The Early Oligocene booby "Sula" ronzoni was at first mistakenly believed to be a typical merganser.[19] A Late Serravallian (13–12 million years ago) fossil sometimes attributed to Mergus, found in the Sajóvölgyi Formation of Mátraszőlős, Hungary, probably belongs to Mergellus.[20] The affiliations of the mysterious "Anas" albae from the Messinian (c. 7–5 million years ago) of Hungary are undetermined; it was initially believed to be a typical merganser too.[21]


  1. ^ "merganser". The Chambers Dictionary (9th ed.). Chambers. 2003. ISBN 0-550-10105-5.
  2. ^ Jobling, James A (2010). The Helm Dictionary of Scientific Bird Names. London: Christopher Helm. p. 251. ISBN 978-1-4081-2501-4.
  3. ^ Etymology: Latin mergus, a catch-all term for sea-going birds: Arnott, W.G. (1964). "Notes on Gavia and Mergvs in Latin Authors". Classical Quarterly. New Series. 14 (2): 249–262. doi:10.1017/S0009838800023806. JSTOR 637729. S2CID 170648873.
  4. ^ "Common Goldeneye". Seattle Audubon Society. Retrieved 18 April 2014.
  5. ^ Livezey, Bradley C. (1986). "A phylogenetic analysis of recent anseriform genera using morphological characters" (PDF). Auk. 103 (4): 737–754. doi:10.1093/auk/103.4.737.
  6. ^ Linnaeus, Carl (1758). Systema Naturae per regna tria naturae, secundum classes, ordines, genera, species, cum characteribus, differentiis, synonymis, locis (in Latin). Vol. 1 (10th ed.). Holmiae (Stockholm): Laurentii Salvii. p. 129.
  7. ^ Jobling, James A. (2010). The Helm Dictionary of Scientific Bird Names. London: Christopher Helm. p. 251. ISBN 978-1-4081-2501-4.
  8. ^ Arnott, W. G. (1964). "Notes on Gavia and Mergvs in Latin Authors [Notes on Gavia and Mergus in Latin Authors]". The Classical Quarterly. 14 (2): 249–262. doi:10.1017/S0009838800023806. ISSN 0009-8388. JSTOR 637729. S2CID 170648873.
  9. ^ White, Heather (2011). "Language and style in Ovid". Veleia (in Spanish) (28). doi:10.1387/veleia.6309 (inactive 31 December 2022). ISSN 2444-3565.{{cite journal}}: CS1 maint: DOI inactive as of December 2022 (link)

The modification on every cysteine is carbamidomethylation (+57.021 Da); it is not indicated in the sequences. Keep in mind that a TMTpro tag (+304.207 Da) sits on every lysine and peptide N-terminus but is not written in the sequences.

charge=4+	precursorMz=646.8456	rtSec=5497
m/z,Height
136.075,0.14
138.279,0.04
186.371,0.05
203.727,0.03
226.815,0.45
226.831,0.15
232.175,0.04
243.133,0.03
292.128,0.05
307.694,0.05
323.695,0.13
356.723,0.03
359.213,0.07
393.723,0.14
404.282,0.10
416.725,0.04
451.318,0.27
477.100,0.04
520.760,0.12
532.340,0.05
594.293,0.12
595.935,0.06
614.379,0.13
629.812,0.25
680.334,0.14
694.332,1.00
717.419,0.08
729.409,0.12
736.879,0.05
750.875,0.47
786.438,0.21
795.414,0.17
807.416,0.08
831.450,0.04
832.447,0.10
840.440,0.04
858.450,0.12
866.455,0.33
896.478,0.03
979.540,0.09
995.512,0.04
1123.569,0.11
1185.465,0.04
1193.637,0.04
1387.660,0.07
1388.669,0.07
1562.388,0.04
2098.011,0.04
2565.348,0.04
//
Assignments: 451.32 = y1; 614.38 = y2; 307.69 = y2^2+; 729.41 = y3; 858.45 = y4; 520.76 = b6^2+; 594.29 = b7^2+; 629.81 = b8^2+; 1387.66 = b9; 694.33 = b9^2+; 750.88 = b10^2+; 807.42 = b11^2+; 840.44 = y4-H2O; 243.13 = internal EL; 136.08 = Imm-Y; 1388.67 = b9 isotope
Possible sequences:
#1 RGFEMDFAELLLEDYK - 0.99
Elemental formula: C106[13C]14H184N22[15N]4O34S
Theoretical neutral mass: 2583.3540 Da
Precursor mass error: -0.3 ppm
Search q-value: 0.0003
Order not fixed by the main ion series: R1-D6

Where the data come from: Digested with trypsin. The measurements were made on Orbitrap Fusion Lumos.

10. ^ "Ornithological Approaches to Greek Mythology: The Case of the Shearwater" (PDF). CAMWS.
  11. ^ Eyton, Thomas Campbell (1838). A Monograph on the Anatidae, or Duck Tribe. London: Longman, Orme, Brown, Green, & Longman. p. 76.
  12. ^ Mayr, Ernst; Cottrell, G. William, eds. (1979). Check-List of Birds of the World. Vol. 1 (2nd ed.). Cambridge, Massachusetts: Museum of Comparative Zoology. p. 496.
  13. ^ Gill, Frank; Donsker, David; Rasmussen, Pamela, eds. (July 2021). "Screamers, ducks, geese & swans". IOC World Bird List Version 11.2. International Ornithologists' Union. Retrieved 24 August 2021.
  14. ^ "Auckland Island merganser | Miuweka | New Zealand Birds Online". Retrieved 2022-05-30.
  15. ^ a b "Chatham Island merganser | New Zealand Birds Online". Retrieved 2022-05-30.
  16. ^ BirdLife International (2016). "Mergus australis". IUCN Red List of Threatened Species. 2016: e.T22680496A92864737. doi:10.2305/IUCN.UK.2016-3.RLTS.T22680496A92864737.en. Retrieved 29 May 2022.
  17. ^ "Moriori | people | Britannica". Retrieved 2022-05-30.
  18. ^ Mlíkovský, Jirí (2002a). "Early Pleistocene birds of Stránská skála, Czech Republic: 2. Absolon's cave" (PDF). Sylvia. 38: 19–28. Archived from the original (PDF) on 2016-04-11. Retrieved 2008-08-05.
  19. ^ Mlíkovský (2002b): p. 264
  20. ^ Gál, Erika; Hír, János; Kessler, Eugén & Kókay, József (1998–99). "Középsõ-miocén õsmaradványok, a Mátraszõlõs, Rákóczi-kápolna alatti útbevágásból. I. A Mátraszõlõs 1. lelõhely [Middle Miocene fossils from the sections at the Rákóczi chapel at Mátraszőlős. Locality Mátraszõlõs I.]" (PDF). Folia Historico Naturalia Musei Matraensis (in Hungarian and English). 23: 33–78. Archived from the original (PDF) on 2011-07-21. Retrieved 2007-02-06.
  21. ^ Mlíkovský (2002b): p. 124